The Central Bank of Kenya (CBK) managed to sell only Ksh 5.04 billion of its tax-free, 15-year infrastructure bond out of Ksh 40 billion.
The offer came with a 12.505 per cent annual return payable every six months and without any income tax charged. Compared to 13.177 per cent of the last auction in November.
“The regulator threw the market a curve ball in Wednesday’s auction, only accepting 9 per cent of KES 55.7Bn bid on the IFB1/2018/15 at an average of 12.505 per cent, 40 basis points below most estimates,” said Genghis Capital.
“We expect either a tap sale or reopening but believe a larger percentage of the KES 55Bn seen in bids will not be going back into any tap sale. The general market sentiment is that a rate below 13 per cent does not compensate the higher duration risk,” they add.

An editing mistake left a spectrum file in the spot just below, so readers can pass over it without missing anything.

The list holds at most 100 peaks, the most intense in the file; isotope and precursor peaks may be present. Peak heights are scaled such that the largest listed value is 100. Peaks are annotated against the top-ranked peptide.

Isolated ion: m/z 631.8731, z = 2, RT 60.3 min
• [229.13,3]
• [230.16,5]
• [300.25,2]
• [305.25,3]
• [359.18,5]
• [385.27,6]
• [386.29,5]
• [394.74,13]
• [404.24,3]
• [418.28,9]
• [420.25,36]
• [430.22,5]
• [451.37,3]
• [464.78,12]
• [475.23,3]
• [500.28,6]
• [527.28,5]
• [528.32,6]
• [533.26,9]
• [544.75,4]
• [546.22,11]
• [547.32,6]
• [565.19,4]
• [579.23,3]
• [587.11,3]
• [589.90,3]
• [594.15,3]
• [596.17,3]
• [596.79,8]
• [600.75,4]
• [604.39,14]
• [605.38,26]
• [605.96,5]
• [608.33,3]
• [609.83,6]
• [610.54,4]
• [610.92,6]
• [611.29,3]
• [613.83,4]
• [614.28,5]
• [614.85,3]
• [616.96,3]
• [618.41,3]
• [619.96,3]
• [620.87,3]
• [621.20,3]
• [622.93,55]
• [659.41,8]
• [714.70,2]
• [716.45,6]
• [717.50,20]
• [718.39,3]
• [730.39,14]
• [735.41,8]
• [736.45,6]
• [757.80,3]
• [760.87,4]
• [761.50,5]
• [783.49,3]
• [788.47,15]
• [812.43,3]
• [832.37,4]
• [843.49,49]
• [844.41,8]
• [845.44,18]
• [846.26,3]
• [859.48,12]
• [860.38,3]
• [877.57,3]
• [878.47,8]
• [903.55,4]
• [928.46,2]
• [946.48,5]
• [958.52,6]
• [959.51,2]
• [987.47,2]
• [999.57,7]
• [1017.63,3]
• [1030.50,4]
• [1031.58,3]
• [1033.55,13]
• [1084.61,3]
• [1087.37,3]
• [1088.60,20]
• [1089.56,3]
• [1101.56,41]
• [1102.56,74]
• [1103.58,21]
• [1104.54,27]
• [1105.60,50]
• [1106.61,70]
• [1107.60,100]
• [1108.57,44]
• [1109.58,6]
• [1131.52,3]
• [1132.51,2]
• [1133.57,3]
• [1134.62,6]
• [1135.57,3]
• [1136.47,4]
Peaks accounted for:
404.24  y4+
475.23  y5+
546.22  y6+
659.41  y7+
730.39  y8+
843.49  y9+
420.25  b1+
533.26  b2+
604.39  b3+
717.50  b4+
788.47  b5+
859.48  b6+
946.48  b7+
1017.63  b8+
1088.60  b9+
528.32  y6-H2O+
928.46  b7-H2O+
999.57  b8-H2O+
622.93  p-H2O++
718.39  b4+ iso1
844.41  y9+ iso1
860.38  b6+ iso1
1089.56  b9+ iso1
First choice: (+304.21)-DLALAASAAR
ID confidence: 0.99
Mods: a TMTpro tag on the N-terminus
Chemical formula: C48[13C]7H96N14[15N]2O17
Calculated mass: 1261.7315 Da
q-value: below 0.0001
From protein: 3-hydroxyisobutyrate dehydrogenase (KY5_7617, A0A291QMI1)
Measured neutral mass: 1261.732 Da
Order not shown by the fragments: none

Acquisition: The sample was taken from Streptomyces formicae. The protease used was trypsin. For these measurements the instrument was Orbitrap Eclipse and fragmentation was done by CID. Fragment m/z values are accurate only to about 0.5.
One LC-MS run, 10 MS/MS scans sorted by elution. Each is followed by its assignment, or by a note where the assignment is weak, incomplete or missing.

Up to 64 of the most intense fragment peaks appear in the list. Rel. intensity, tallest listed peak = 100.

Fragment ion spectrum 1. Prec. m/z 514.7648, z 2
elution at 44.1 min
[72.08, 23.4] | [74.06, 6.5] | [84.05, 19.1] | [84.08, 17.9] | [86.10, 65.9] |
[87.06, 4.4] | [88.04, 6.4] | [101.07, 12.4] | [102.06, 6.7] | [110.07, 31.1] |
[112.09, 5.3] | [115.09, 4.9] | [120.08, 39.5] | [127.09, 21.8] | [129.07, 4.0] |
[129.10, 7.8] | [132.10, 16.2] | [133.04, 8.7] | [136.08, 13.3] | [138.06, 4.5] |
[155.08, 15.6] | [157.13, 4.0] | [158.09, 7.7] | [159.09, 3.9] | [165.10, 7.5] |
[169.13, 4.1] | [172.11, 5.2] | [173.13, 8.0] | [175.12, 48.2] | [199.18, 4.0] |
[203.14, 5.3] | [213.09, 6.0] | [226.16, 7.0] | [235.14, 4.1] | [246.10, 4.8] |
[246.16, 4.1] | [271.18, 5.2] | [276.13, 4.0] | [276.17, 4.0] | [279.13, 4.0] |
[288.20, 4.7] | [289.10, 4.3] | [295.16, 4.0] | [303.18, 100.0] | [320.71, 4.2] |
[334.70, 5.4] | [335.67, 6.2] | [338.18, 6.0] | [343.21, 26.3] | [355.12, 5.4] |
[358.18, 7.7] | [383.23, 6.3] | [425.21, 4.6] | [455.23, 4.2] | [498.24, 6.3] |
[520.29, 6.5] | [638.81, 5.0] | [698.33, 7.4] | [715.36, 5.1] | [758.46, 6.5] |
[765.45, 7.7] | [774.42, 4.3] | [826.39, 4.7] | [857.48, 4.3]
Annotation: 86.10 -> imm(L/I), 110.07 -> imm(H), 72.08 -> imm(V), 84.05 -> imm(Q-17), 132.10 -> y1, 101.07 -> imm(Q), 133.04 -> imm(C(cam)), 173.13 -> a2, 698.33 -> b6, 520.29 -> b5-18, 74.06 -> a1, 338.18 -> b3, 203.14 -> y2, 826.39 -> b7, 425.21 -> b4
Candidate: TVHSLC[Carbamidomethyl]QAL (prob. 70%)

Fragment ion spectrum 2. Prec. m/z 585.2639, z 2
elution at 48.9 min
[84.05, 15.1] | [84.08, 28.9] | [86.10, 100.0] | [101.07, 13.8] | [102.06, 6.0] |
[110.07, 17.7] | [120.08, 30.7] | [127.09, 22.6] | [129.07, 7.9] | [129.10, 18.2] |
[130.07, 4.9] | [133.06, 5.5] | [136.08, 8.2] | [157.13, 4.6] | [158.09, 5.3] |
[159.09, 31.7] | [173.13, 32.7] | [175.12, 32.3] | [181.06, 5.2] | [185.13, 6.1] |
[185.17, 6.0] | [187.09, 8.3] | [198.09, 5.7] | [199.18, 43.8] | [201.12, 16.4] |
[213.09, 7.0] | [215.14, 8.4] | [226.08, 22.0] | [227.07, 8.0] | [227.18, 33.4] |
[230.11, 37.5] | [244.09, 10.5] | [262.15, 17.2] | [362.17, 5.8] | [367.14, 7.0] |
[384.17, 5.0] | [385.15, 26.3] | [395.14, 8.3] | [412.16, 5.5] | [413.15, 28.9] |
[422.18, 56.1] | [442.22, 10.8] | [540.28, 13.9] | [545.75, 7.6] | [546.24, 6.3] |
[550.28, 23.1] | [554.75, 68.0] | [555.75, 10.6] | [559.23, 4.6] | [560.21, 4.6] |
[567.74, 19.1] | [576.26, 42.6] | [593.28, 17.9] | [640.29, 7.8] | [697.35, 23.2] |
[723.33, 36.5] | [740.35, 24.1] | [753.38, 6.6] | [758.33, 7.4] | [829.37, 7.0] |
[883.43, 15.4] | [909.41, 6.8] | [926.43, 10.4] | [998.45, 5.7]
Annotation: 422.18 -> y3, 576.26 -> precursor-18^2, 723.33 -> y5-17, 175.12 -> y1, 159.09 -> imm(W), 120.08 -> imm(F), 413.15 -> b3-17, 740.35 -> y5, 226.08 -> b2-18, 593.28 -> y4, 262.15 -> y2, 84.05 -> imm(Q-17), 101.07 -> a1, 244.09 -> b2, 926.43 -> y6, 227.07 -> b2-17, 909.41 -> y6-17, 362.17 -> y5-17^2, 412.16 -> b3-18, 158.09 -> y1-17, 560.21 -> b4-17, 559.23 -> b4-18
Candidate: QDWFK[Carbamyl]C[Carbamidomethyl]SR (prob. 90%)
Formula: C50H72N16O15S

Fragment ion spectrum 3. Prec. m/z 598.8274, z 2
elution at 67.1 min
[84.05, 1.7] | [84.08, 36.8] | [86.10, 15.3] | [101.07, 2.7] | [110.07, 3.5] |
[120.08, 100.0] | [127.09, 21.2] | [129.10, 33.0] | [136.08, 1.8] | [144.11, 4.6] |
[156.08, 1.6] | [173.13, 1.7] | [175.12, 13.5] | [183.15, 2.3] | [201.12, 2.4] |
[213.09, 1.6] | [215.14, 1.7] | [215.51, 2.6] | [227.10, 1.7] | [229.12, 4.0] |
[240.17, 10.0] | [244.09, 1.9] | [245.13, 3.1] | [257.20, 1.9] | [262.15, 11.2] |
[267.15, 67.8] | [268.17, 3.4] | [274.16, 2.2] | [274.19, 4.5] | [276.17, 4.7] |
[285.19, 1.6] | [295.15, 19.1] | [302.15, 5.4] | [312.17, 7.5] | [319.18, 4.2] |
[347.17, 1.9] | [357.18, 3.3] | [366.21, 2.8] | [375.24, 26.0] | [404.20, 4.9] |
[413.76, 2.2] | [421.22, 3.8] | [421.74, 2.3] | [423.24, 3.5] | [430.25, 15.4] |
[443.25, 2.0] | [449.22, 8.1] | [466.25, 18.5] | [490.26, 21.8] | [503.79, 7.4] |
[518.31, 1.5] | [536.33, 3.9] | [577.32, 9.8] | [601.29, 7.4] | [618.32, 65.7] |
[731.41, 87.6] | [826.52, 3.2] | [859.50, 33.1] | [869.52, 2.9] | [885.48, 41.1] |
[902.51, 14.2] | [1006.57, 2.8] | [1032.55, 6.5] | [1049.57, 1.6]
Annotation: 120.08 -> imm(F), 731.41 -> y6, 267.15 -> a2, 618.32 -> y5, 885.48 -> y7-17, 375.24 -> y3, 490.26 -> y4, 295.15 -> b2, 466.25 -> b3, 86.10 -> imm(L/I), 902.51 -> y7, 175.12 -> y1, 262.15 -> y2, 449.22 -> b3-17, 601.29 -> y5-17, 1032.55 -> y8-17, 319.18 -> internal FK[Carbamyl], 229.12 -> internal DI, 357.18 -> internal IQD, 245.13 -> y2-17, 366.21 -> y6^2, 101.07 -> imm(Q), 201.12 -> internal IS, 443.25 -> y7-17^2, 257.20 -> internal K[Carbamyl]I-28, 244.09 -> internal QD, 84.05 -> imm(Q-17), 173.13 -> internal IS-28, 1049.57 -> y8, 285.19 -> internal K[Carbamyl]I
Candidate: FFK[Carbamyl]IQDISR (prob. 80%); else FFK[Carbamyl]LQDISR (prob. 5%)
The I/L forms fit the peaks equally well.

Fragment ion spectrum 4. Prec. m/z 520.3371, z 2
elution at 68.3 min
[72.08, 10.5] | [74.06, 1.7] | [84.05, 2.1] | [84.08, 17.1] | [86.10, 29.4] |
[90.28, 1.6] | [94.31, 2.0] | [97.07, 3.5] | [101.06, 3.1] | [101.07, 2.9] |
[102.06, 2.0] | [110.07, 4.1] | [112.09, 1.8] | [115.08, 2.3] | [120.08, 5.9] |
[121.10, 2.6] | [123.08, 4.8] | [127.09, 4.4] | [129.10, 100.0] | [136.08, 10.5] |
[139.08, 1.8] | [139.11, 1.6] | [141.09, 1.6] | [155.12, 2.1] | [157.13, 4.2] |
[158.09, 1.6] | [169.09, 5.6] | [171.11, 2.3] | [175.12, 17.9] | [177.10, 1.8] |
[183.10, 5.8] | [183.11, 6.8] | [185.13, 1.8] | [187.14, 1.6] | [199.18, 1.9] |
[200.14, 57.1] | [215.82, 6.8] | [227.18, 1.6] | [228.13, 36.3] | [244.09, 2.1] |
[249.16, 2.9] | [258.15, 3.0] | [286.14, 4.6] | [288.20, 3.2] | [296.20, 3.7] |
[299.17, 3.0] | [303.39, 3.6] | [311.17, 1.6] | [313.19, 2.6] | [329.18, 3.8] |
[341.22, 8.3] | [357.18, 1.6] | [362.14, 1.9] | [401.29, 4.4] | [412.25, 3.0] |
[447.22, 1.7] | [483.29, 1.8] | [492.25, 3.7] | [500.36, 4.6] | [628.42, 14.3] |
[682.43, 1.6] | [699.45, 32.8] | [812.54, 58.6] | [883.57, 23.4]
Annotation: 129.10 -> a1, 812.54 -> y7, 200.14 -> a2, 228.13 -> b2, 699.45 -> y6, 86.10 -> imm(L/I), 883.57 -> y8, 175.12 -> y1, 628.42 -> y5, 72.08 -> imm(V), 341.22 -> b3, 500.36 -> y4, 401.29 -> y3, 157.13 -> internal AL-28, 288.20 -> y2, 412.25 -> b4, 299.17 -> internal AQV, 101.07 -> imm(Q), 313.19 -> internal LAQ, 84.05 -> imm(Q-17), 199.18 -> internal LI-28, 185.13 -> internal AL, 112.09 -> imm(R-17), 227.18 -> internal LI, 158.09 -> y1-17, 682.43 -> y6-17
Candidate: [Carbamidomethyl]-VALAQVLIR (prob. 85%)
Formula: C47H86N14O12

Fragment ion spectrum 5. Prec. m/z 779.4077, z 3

The targeted amount was higher than the usual Ksh 30.00Bn on offer for Treasury bonds indicating increased government debt appetite which could possibly signal higher interest rates Stephanie Kimani a Research Economist had indicated earlier.